This, of course, was before the digital era. When he first saw the digital camera, my father was the first in line for it. The money to buy and develop the negatives in the darkroom seemed unreasonable and ridiculous. I had been holding out using the film camera my grandfather gave me until he passed away. I was twenty when I bought my first digital camera as well as started my first blog to share my photographs. There were fewer people creating and posting photos online at the time and it pretty much remained the authenticity of photography until Instagram came to destroy everything on its way. At first, I refused to join Instagram as I thought it would be a betrayal to Flickr. Then I recalled the drowning event that scarred me for life. That to survive in the digital age, I need to adapt and learn to swim under the strong current of the incessant productivity. It hurts me to think that the majority of the Instagram photos aren’t bad. People from everywhere around the world are busy creating great work that would end up being just another Starbucks Instagram photo. The problem is there’s too much information flying in the current and we didn’t have enough time to really appreciate it. If I was busy creating good photographs but didn’t know how to show it to the public, it’s just resembling an eight-year-old boy who owns a camera but didn’t know how to swim.
I was looking at the sunflower painting while rolling the gear wheel, the wheel you use to wind the film to prepare for the next picture, and when the wheel stopped, the number 2 appeared on top of the camera. I looked through the viewfinder to find something interesting, anything worthwhile and good enough to keep it for one best shot. And there she was. A girl who’s parking a motorbike in front of the seafood restaurant where a lot of people took shelter from the storm. She came here alone and the rain dripping from her pink Hello Kitty raincoat as she entered the restaurant. ‘This is my camera!’ She came up to me, took off the hood of her raincoat. I said, ‘Oh…’ I didn’t expect the owner to show up so quickly while I’m about to take a picture with her camera.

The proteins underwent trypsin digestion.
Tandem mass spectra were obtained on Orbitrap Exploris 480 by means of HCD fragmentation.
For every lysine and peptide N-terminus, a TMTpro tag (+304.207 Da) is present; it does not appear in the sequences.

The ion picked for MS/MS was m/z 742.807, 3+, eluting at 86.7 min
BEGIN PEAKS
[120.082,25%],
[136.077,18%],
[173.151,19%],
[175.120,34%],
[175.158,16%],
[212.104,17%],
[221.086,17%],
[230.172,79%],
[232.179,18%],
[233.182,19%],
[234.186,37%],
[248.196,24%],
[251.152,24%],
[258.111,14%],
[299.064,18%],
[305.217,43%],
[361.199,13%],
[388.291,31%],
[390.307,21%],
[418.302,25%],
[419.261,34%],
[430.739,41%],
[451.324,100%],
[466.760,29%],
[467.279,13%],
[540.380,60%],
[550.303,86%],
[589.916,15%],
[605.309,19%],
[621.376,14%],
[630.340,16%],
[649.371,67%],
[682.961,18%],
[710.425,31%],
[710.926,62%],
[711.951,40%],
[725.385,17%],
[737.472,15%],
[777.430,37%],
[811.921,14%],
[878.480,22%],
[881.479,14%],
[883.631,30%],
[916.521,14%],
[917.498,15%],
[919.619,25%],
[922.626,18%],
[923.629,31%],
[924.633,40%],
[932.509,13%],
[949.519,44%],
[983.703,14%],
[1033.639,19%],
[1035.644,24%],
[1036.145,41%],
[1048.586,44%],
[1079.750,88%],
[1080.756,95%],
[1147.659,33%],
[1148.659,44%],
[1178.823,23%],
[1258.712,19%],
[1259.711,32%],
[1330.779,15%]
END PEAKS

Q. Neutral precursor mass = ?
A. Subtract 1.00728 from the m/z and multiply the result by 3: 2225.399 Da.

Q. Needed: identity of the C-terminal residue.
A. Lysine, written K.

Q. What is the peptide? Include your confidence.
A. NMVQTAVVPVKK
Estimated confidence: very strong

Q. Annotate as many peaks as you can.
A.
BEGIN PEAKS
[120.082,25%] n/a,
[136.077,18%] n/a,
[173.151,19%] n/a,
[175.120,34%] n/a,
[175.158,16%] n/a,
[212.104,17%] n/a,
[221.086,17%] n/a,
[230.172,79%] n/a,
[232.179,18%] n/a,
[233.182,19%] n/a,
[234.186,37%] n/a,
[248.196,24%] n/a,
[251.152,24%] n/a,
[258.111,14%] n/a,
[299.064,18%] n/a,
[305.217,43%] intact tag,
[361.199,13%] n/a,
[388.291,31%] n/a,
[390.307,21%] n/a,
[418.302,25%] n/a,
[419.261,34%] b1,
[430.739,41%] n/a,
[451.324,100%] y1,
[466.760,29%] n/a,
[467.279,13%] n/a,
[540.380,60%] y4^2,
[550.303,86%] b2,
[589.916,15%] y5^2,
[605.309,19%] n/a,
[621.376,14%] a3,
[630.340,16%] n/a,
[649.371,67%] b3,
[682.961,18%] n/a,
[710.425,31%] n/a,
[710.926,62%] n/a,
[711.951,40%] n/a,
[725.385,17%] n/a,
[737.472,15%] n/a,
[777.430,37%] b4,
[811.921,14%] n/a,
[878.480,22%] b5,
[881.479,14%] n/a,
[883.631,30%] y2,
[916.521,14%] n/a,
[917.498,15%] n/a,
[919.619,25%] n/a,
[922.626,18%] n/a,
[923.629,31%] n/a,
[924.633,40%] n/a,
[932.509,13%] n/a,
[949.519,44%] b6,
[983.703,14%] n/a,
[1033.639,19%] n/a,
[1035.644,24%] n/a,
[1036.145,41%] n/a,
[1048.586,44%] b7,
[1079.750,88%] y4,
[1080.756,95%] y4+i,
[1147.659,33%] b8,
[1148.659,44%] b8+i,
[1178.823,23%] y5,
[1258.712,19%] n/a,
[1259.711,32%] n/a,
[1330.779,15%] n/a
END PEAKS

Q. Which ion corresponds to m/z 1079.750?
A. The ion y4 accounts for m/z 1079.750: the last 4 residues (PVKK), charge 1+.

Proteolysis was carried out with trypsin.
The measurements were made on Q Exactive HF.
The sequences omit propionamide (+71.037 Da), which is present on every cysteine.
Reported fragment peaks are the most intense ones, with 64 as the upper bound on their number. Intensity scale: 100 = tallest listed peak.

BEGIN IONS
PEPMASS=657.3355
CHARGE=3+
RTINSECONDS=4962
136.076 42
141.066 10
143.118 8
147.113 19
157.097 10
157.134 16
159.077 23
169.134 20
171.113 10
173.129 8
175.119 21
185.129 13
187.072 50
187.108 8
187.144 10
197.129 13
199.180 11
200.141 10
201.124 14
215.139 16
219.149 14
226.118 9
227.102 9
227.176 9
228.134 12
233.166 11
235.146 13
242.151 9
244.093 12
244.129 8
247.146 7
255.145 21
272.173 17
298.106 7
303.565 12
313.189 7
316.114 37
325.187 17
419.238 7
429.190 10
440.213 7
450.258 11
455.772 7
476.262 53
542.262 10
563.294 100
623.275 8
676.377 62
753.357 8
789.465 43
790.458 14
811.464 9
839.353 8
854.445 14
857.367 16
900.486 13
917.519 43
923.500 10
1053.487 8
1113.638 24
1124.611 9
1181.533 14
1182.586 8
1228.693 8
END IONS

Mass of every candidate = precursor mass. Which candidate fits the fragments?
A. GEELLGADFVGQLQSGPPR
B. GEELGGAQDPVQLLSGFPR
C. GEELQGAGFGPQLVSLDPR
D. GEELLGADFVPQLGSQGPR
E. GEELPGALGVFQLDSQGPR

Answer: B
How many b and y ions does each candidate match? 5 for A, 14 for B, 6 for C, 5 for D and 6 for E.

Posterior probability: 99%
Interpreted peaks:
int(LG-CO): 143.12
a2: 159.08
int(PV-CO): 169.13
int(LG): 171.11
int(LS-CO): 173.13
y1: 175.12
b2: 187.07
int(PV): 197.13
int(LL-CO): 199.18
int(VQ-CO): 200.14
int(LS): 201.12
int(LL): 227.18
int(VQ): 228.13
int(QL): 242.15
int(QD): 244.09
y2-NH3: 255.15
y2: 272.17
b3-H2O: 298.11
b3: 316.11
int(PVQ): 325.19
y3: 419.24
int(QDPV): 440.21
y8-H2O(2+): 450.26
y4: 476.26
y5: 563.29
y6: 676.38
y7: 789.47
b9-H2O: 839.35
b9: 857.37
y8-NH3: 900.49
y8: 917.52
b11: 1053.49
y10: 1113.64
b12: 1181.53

‘I found it on the beach.’
‘Yeah, I must have dropped it.’
If she was American or French she would have thank me and go. But the girl is Dutch and blonde. I should be used to the Dutch people attitude by now, as there’s a lot of Dutch traveling around South East Asia. They’re always seeking for a chance to practice their perfect English. She began to speak in what sounded like she wanted to go to the loo so badly.
‘This is my whole trip.’ She said regarding her camera. ‘I can only take 27 photos of it.’
Her wet face and how she rode her bike back all the way from the city to find it despite the heavy rain kind of told it all; that she really wanted to find it and how these undeveloped negatives it contained must be important to her. I apologized for rolling the wheel. ‘But oh that’s perfect.’ She said. ‘I would want to take a picture with a man who found my camera anyway.’ The camera flashed and I forgot to smile, thinking that we can always retake the photo as if it was a digital camera. ‘I suppose your trip is almost over.’ I said, suggesting she has only one photo left. I wonder what would be the last photo that she would want to take. From my experience of using the camera, my grandfather gave me; the last film slot is always saved for the special moment. The moment that was precious and worth the last place of that film roll.
‘Yeah, the last film must be saved for the very special occasion.’ She seemed to agree and then said, ‘But don’t be silly. I can always buy a new one.’ Followed by the laughter that seemed to echo in my head louder than the thunder. After all, the camera is a reminder of how transient everything is. It was the product of the brand that was once powerful and that is the brand of the camera my grandfather had bought me when I was eight. It was heartbreaking to know the company went to bankruptcy earlier in the year when I began my trip in Vietnam. Maybe we should all learn to adapt. The globalization force is fierce and sometimes you need to almost drown in the pool to prove that your grandfather’s wrong. To overcome your fear is to overcome ‘his’ fear. I looked over to the dark thick clouds at the horizon where it sent strong wind that might blow up the roof of the restaurant. ‘That’s pretty scary.’
What scared me more than the whistling and rumbling is the thought that I wouldn’t be able to save anybody if there were flooding. I couldn’t say that my grandfather wasn’t trying his best to be my good grandparent. He changed my life by giving me that camera, but at the same time he has no idea he was creating the ghost of my childhood I see through the lens ever since. It is the memories I wish they were disposable, just like the camera.